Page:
For example, knowing what we know about the decline of brick-and-mortar book retail, launching a business in that industry could start out as an act of love, but quickly morph into mindless persistence.

Imagine you’re a book loving entrepreneur who decides to pursue your dream and open a used book store. You start out completely clear headed about the waining financial viability and public demand for used books. You’re not interested in building an empire. You simply want to surround yourself with the books you love, build a community with other book lovers, and have some fun in the process. If you can do all of this in a way that breaks even financially—or at least doesn’t put you in bankruptcy—you’ll consider the whole thing a success.

Now fast-forward a few years. Despite building a decent customer base, you’ve struggled to turn any kind of profit, and have accumulated $30,000 in credit card debt to keep yourself afloat. Your financial struggles have made you actually resent the books—and the book buying public—that you used to love. The “grit” you’ve shown in the face of this uphill battle has metastasized into mindless persistence. The type of stubborn indifference to reality that’s more delusion than resilience.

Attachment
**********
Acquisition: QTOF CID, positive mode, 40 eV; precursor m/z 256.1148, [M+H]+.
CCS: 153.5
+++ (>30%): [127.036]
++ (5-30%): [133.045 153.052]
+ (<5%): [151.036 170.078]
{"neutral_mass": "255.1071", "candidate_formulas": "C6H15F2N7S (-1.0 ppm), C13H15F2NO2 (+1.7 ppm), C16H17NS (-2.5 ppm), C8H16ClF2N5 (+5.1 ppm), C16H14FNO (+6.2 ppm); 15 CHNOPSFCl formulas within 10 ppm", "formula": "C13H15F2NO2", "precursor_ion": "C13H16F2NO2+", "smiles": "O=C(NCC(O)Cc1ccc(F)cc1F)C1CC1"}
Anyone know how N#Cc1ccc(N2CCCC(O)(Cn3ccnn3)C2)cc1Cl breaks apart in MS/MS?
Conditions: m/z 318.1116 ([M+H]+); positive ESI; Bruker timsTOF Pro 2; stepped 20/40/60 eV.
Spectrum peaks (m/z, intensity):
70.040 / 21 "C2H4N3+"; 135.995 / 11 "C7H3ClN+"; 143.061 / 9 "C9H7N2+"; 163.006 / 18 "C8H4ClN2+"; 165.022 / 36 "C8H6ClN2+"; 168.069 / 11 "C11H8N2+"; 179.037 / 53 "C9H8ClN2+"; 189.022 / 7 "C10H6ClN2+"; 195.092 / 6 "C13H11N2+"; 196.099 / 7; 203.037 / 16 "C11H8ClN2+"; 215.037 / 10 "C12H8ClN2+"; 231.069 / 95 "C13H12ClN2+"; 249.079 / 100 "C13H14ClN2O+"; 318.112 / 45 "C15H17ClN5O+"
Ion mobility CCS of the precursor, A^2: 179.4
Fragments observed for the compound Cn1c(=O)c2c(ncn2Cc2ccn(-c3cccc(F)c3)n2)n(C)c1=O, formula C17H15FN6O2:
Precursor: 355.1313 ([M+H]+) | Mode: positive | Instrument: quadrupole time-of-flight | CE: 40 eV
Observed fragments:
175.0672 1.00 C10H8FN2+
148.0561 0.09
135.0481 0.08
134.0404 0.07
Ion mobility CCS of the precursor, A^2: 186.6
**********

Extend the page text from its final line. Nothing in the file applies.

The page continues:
Another example of mindless persistence is ignoring the results of a process or strategy, and actually doubling down despite it showing no sign of possibly succeeding in the future. That could be a management style, a marketing campaign, or even a target customer. The sunk cost fallacy kicks in—the more we’ve lost, the harder it is to walk away.

Being resilient isn’t about applying mindless force to an immovable object or throwing good money after bad. Sometimes the smart play is to accept that your investment or idea didn’t pan out, pull your chips, and try something completely different.

Why Resilience is Critical For Entrepreneurs

Entrepreneurship and resilience are inseparable. Building a business and keeping it profitable over the long term requires the ability to overcome a non-stop stream of obstacles under constantly changing conditions.